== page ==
The International Committee of the Red Cross (ICRC) said on Wednesday it was making a "stop-gap" purchase of fuel so as to provide clean water to one million people in the Yemeni cities of Hodeidah and Taiz for one month.
The fuel shortage in Yemen has become "critical" under the Saudi-led coalition's blockade, partially lifted this week, leaving water systems in nine cities without fuel to run pumps, ICRC spokeswoman Iolanda Jaquemet said.
"As a last resort and in light of the large and urgent needs...we are purchasing fuel to supply the urban water corporations in Hodeidah and Taiz with fuel, enough to operate their water pumps for one month," Jaquemet told Reuters.
The ICRC is buying 750,000 litres of fuel for the two cities, she said, calling it "an exceptional stop-gap measure".
The lack of fuel has a "cascading impact on several vital sectors" - water and sanitation as well as health and food, as prices have risen sharply, she said. Fuel is needed to transport goods and run hospital generators and maintain cold chains for vaccines and medicines.
Saudi Arabia and its allies closed air, land and sea access to the Arabian Peninsula country on Nov. 6, to stop what it calls a flow of arms to the Houthis from Iran. The action came after Saudi Arabia intercepted a missile fired towards its capital Riyadh.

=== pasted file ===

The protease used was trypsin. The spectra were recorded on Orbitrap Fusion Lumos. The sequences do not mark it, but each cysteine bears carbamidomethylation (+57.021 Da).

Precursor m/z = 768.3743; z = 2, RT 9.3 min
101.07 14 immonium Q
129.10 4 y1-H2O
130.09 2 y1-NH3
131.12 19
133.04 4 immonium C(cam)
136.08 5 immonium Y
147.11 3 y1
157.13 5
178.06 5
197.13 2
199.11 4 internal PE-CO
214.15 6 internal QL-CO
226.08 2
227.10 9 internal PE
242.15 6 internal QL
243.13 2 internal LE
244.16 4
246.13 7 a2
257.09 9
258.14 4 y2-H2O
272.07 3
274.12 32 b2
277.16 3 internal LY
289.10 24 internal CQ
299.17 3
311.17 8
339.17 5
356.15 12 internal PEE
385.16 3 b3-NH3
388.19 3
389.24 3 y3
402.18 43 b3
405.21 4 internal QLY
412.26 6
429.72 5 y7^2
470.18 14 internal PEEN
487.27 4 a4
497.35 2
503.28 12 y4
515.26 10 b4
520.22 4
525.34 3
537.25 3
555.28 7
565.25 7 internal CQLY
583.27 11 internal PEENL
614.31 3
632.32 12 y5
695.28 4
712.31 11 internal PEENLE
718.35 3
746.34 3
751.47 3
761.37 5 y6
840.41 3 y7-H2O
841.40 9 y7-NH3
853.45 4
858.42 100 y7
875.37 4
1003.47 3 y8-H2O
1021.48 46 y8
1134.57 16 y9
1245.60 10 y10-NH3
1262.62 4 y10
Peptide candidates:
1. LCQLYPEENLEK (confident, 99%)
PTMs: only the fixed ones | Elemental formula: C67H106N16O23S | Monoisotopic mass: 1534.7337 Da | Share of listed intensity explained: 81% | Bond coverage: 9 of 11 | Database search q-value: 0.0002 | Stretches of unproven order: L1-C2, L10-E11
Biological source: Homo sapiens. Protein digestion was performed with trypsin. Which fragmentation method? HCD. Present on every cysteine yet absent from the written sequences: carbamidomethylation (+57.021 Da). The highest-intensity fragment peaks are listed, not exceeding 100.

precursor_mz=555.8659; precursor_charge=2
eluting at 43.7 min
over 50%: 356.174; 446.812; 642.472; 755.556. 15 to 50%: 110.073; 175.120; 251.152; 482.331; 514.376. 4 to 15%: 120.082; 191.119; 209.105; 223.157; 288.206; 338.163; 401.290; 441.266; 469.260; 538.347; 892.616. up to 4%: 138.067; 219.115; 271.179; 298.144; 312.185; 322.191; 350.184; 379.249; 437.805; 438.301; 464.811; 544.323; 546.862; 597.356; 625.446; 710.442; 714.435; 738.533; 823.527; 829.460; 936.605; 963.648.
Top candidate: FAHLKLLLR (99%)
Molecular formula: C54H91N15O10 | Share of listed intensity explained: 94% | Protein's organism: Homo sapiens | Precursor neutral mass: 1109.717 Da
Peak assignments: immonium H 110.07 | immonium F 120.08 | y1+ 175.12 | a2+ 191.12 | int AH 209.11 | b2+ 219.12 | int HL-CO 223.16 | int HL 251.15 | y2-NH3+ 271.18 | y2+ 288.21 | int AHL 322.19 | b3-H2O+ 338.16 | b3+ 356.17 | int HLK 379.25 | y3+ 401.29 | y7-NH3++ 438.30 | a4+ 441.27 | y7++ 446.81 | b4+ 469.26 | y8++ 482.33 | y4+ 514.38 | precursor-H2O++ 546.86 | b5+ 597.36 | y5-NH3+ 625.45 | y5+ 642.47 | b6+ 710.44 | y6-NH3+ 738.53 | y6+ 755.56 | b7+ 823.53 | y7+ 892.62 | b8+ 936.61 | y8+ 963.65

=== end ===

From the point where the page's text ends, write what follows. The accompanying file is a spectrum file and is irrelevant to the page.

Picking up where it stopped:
A first aid ship, carrying 5,500 tonnes of flour docked in the Houthi-controlled port of Hodeidah on the Red Sea on Sunday.
"Humanitarian aid has started coming in and it's a very welcome first step but we need commercial imports," Jaquemet said.
ICRC trucks have brough medical material into Yemen this week, mainly badly needed dialysis material, she said.
A shipment of kits for treating trauma patients is expected to berth in Aden shortly, she added. "These war-wounded kits will enable surgeries for over 400 people and are to be distributed to 10 hospitals and 15 field hospitals across north and south Yemen."
The ICRC is stepping up assistance to combat an outbreak of diphtheria in Ibb governorate, including protective equipment for hospital staff to avoid spread of the highly-infectious respiratory disease, she said.
Some suspected cases and 20 deaths have been recorded in 13 governorates, more than 80 percent in Ibb, the World Health Organization (WHO) said on Tuesday.
Yemen is also reeling from a cholera epidemic, with 960,065 suspected cases and 2,219 deaths reported since April, according to the latest WHO figures.